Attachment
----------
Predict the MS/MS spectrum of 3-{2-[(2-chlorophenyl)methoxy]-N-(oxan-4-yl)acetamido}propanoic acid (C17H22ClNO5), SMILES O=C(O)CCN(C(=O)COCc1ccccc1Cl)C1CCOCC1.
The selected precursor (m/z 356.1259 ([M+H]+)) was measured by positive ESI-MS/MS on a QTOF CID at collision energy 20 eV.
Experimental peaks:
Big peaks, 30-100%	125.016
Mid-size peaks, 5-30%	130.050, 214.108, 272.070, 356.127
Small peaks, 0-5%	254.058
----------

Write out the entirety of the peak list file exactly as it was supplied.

Predict the MS/MS spectrum of 3-{2-[(2-chlorophenyl)methoxy]-N-(oxan-4-yl)acetamido}propanoic acid (C17H22ClNO5), SMILES O=C(O)CCN(C(=O)COCc1ccccc1Cl)C1CCOCC1.
The selected precursor (m/z 356.1259 ([M+H]+)) was measured by positive ESI-MS/MS on a QTOF CID at collision energy 20 eV.
Experimental peaks:
Big peaks, 30-100%	125.016
Mid-size peaks, 5-30%	130.050, 214.108, 272.070, 356.127
Small peaks, 0-5%	254.058